This is a partial transcript from "The O'Reilly Factor," Oct. 13, 2004, that has been edited for clarity.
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BILL O'REILLY, HOST: In the "Unresolved Problem" segment tonight, the archbishop of Denver Charles Chaput (search) says Roman Catholics should not support politicians who support abortion rights.
Says the archbishop, "If you vote this way, are you cooperating in evil? And if you know you are cooperating in evil, should you go to confession? The answer is yes."
Joining us now from South Bend, Indiana, is Father Richard McBrien who teaches theology at Notre Dame (search), and, here in the studio, Father Frank Pavone, the national director for Priests for Life (search).
I do want to give the archbishop in Denver a break here because he did say some other things, and I want to put it in context. He goes, "The reason I want to stress that," what he just said up on the screen, "is because it's not like bishops are issuing edicts about who you should vote for. It's issuing statements about how a Catholic forms her conscience or his conscience."
So do you see a problem with the archbishop making a strong statement that was taken by most press people and compacted. They didn't do what I do and read, you know -- he's advising Catholics on conscience rather than who to vote for, I think, is apparent.
FATHER FRANK PAVONE, PRIESTS FOR LIFE: Which is exactly what I've been doing for years as well.
O'REILLY: Right. And it's legitimate that he do that.
O'REILLY: However, it can be misconstrued as an endorsement for President Bush, can it not?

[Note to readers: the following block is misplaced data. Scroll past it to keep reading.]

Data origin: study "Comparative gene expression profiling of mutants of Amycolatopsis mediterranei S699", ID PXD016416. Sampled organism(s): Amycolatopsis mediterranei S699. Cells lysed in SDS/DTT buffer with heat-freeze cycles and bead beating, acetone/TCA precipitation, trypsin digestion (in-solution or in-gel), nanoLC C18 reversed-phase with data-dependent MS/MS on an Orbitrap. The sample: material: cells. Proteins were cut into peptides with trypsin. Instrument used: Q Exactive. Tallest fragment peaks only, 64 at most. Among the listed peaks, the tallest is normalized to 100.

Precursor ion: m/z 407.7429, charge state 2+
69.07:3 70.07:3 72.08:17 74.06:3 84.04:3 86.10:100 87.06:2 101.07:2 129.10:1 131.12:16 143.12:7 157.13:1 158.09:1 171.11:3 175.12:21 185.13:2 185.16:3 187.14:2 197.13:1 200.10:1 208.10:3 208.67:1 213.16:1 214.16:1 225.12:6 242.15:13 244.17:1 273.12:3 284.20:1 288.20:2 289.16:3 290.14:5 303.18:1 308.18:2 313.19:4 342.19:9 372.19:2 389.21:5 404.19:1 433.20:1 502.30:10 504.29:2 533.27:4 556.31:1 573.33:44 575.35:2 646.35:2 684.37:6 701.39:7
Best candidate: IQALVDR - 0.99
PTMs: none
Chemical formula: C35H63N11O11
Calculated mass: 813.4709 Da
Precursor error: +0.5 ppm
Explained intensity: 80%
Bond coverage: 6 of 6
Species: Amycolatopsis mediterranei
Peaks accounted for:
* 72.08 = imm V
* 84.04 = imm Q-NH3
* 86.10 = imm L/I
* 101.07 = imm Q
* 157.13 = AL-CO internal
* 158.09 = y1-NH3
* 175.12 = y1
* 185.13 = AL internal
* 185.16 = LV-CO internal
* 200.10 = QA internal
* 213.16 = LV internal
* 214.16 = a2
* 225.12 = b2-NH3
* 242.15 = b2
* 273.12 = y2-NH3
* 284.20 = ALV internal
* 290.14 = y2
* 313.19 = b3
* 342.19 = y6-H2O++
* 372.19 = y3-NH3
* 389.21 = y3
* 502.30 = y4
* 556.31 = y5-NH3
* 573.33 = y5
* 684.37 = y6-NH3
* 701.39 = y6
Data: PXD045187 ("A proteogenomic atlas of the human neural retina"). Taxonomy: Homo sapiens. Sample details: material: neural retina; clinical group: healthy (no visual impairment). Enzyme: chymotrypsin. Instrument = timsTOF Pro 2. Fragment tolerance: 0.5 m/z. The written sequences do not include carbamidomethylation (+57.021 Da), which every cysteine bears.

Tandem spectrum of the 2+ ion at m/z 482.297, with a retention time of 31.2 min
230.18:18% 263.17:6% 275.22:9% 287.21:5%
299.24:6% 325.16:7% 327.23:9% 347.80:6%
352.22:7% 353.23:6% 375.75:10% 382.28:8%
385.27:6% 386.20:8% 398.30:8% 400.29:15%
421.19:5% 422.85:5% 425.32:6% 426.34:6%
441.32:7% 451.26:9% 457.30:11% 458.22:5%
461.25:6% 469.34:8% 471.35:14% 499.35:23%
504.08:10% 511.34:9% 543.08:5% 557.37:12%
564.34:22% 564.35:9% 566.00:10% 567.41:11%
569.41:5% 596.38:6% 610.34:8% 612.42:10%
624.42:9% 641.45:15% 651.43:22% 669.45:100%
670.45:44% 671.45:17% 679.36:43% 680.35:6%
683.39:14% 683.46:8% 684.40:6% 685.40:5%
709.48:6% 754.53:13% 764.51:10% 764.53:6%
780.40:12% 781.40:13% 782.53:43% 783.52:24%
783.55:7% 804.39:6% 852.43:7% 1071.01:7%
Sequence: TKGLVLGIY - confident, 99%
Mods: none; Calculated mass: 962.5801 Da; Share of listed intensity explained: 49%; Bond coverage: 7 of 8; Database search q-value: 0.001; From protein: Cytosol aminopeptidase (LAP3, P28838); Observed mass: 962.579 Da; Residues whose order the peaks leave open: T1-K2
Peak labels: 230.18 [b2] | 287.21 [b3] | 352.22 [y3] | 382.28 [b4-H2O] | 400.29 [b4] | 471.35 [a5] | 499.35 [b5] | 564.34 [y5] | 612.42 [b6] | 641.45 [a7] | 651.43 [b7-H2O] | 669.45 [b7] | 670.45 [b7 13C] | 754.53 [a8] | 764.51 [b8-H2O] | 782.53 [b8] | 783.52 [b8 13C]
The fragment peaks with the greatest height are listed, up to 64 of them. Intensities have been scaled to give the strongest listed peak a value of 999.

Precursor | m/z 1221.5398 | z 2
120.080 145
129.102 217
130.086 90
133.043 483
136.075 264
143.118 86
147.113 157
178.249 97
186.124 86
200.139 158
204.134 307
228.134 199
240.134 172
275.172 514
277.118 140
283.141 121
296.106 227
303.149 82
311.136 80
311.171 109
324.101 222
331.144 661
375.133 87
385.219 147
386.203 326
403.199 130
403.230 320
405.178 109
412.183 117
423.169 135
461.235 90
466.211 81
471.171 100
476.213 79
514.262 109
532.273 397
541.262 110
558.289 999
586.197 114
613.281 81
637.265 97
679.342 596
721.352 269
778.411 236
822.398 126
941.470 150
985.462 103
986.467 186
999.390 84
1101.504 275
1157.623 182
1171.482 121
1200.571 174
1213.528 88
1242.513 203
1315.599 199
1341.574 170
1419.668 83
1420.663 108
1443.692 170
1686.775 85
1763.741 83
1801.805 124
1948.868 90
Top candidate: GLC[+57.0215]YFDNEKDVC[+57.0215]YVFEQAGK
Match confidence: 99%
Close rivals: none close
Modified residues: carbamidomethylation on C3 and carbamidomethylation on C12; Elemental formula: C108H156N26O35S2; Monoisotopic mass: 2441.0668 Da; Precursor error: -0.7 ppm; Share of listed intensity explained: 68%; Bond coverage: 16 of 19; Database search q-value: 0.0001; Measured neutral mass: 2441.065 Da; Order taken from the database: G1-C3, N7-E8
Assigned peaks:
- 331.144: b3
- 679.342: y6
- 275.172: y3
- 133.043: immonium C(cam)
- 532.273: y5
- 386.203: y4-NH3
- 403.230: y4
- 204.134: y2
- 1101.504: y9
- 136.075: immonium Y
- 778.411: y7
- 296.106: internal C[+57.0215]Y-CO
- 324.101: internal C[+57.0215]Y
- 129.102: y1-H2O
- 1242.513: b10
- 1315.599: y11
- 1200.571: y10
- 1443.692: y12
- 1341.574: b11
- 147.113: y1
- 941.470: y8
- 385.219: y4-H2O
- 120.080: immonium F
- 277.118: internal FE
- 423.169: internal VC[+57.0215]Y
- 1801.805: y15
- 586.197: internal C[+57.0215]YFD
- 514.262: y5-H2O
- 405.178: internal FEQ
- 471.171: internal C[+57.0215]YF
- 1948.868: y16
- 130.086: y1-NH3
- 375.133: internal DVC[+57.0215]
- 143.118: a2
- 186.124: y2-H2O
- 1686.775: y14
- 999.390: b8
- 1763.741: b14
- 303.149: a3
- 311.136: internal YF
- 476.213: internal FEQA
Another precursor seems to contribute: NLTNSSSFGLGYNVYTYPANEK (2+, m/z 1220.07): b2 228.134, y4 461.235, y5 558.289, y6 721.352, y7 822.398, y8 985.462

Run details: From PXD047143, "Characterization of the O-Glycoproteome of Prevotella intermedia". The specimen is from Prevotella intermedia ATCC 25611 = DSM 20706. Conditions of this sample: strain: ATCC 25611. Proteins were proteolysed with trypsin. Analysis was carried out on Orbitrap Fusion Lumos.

PAVONE: Well, there's nothing with people coming to conclusions. WE want to help form people's consciences, and, if they come to the conclusion, well, this means I have to vote for the president or I have to vote against somebody else, that's the -- that's their responsibility as voters.
We respect the conscience of each American voter.
O'REILLY: But you...
PAVONE: Part of respecting the conscience is informing the conscience.
O'REILLY: OK, but, Father, you must be deluged with questions from people like me who say, you know, I might want to vote for John Kerry. Am I doing anything wrong? What will you say?
PAVONE: Well, here's how I frame the response. You know, this past spring, Bill, there were court trials held across the country in which doctors who perform abortions took the stand and testified under oath to what they do.
Now they used the words, not me, not the Vatican, not the arch bishop, but they used the words "dismemberment," "decapitation," "crushing the head of a baby," "inserting poison in"...
O'REILLY: This is partial birth.
PAVONE: No, no. These were -- these were testimonies on the D&E procedure and other pro...
O'REILLY: All right.
PAVONE: They were testifying about all the procedures. Now that's how we have to start answering this question.
O'REILLY: But you're dodging the question.
PAVONE: What is an abortion? No, no. We're answering it because the question of whether or not it's a sin to elect somebody who says this should remain legal has to begin by understanding what "this," namely abortion, really is.
O'REILLY: All right, but you're still...